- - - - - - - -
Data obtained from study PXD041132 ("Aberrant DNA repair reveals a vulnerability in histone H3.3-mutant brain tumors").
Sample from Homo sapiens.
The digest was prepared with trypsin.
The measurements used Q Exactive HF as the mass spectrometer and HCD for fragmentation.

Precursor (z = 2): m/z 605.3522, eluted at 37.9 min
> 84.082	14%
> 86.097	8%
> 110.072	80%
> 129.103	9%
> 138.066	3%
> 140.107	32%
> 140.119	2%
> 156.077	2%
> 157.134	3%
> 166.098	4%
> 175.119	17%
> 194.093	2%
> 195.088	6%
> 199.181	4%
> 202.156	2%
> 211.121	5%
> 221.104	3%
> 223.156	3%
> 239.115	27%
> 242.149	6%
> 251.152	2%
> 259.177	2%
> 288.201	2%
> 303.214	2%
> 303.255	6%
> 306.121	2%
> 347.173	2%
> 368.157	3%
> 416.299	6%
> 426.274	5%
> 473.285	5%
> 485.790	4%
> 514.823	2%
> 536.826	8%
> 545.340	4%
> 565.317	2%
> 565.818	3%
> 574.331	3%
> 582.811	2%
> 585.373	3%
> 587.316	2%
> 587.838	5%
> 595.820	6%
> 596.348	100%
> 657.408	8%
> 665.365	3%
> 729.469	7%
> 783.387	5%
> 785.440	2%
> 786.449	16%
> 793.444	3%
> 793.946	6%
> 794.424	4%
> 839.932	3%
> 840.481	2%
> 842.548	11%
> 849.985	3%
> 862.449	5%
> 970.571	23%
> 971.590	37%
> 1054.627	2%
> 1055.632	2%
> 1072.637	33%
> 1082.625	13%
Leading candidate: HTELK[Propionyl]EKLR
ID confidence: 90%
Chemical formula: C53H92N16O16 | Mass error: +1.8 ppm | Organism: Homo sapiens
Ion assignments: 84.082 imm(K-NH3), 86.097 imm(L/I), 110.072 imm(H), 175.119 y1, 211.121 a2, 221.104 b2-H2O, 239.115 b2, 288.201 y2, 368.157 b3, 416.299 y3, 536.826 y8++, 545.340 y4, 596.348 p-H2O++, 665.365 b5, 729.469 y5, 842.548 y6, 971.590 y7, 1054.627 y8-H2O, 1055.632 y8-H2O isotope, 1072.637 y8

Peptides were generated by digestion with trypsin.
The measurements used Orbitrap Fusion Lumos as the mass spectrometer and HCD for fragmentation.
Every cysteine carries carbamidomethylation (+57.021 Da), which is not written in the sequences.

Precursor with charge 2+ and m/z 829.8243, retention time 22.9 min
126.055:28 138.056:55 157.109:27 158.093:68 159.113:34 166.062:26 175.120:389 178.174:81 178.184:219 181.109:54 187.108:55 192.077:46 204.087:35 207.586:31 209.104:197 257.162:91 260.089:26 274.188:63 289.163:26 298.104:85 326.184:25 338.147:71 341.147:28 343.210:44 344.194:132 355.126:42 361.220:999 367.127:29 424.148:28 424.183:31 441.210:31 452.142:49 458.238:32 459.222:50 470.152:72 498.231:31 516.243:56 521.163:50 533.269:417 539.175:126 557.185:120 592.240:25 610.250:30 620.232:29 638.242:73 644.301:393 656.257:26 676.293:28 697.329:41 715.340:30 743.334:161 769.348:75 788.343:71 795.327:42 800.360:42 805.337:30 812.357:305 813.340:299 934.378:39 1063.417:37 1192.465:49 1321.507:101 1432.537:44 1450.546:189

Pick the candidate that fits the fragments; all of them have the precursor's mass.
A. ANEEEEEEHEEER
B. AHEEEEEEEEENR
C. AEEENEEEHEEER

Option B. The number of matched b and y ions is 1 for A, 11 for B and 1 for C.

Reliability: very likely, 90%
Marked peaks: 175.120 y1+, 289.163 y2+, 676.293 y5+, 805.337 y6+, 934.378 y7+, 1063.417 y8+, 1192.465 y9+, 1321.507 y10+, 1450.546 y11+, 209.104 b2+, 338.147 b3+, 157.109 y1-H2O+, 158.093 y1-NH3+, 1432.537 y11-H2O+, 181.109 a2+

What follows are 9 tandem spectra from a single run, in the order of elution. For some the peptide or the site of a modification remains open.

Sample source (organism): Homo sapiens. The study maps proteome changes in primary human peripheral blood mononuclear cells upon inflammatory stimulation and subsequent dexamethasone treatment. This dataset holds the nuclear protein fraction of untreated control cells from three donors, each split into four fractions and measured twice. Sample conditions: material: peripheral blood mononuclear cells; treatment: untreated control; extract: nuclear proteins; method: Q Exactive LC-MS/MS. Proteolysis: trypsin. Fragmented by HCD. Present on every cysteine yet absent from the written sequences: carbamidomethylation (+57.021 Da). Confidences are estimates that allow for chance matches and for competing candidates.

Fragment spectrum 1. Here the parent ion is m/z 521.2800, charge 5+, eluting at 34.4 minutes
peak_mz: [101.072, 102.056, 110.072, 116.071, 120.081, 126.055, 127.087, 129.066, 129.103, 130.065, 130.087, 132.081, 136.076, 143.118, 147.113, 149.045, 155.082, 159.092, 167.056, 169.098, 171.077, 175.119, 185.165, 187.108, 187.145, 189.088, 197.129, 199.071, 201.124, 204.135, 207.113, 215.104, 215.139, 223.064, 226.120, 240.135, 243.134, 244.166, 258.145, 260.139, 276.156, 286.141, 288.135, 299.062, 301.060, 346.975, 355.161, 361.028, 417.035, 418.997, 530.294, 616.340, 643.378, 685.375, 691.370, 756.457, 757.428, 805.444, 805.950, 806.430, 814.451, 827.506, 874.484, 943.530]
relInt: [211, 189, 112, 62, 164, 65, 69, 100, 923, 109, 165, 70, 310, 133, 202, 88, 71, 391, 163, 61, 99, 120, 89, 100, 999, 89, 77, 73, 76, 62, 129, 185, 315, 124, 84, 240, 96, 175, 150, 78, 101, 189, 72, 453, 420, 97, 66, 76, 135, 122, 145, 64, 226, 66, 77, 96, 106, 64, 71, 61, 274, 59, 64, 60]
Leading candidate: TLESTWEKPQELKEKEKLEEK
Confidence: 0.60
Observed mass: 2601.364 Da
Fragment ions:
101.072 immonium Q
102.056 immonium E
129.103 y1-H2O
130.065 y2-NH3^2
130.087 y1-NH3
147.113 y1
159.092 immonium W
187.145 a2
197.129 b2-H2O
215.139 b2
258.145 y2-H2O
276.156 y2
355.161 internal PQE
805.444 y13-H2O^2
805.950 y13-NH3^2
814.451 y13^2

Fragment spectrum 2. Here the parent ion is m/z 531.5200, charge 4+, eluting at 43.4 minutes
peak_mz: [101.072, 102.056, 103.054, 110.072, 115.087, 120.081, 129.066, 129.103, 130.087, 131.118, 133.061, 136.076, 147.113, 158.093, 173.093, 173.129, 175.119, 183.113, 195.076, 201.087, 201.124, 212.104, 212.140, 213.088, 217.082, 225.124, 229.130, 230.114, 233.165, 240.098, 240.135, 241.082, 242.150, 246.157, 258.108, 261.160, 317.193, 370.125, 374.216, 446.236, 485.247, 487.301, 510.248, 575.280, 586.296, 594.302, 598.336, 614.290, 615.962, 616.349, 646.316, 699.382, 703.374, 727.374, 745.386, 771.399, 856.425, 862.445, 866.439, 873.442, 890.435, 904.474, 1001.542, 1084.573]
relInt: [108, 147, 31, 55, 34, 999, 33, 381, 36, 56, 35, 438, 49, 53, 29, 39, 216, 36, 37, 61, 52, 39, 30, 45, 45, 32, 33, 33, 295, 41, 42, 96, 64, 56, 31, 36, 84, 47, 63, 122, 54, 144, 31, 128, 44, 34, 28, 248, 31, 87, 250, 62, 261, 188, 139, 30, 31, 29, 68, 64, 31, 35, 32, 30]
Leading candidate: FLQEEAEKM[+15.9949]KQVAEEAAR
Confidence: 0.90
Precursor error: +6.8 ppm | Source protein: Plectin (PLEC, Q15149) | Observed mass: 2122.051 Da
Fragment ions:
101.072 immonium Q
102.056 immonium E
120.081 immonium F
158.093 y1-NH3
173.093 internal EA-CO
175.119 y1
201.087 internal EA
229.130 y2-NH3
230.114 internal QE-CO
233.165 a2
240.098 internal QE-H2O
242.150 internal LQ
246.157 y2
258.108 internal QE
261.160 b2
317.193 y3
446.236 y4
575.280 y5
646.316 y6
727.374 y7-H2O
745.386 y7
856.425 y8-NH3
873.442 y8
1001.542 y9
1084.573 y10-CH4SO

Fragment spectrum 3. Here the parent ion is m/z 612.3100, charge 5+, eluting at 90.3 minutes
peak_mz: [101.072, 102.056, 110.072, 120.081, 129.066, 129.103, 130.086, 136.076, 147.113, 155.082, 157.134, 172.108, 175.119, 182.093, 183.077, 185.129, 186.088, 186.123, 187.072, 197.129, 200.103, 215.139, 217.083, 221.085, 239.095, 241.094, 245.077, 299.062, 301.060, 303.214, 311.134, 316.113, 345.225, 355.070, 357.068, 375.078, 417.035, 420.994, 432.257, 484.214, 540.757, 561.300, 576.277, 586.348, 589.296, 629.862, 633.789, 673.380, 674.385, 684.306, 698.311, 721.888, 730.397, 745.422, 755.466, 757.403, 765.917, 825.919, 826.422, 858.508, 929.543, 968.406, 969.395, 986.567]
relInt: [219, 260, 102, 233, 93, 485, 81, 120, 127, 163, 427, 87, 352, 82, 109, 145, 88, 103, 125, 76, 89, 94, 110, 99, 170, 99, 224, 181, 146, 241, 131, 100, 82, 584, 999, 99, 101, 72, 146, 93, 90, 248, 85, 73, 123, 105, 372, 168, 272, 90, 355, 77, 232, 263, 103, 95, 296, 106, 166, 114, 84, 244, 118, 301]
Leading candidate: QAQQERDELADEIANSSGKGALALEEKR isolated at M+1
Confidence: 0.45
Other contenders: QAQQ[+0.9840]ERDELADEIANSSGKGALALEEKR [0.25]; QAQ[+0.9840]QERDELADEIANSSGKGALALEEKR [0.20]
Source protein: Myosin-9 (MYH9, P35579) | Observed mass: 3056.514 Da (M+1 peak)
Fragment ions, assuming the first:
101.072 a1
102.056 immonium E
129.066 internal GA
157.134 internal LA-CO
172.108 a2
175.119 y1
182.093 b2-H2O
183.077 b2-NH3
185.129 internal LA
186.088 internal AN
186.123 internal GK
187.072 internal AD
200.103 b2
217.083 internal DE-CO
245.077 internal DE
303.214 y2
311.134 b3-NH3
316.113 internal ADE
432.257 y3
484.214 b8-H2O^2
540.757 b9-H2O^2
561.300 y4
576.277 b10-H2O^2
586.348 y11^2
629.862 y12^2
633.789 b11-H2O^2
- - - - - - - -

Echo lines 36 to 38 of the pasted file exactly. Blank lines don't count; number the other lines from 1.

> 473.285	5%
> 485.790	4%
> 514.823	2%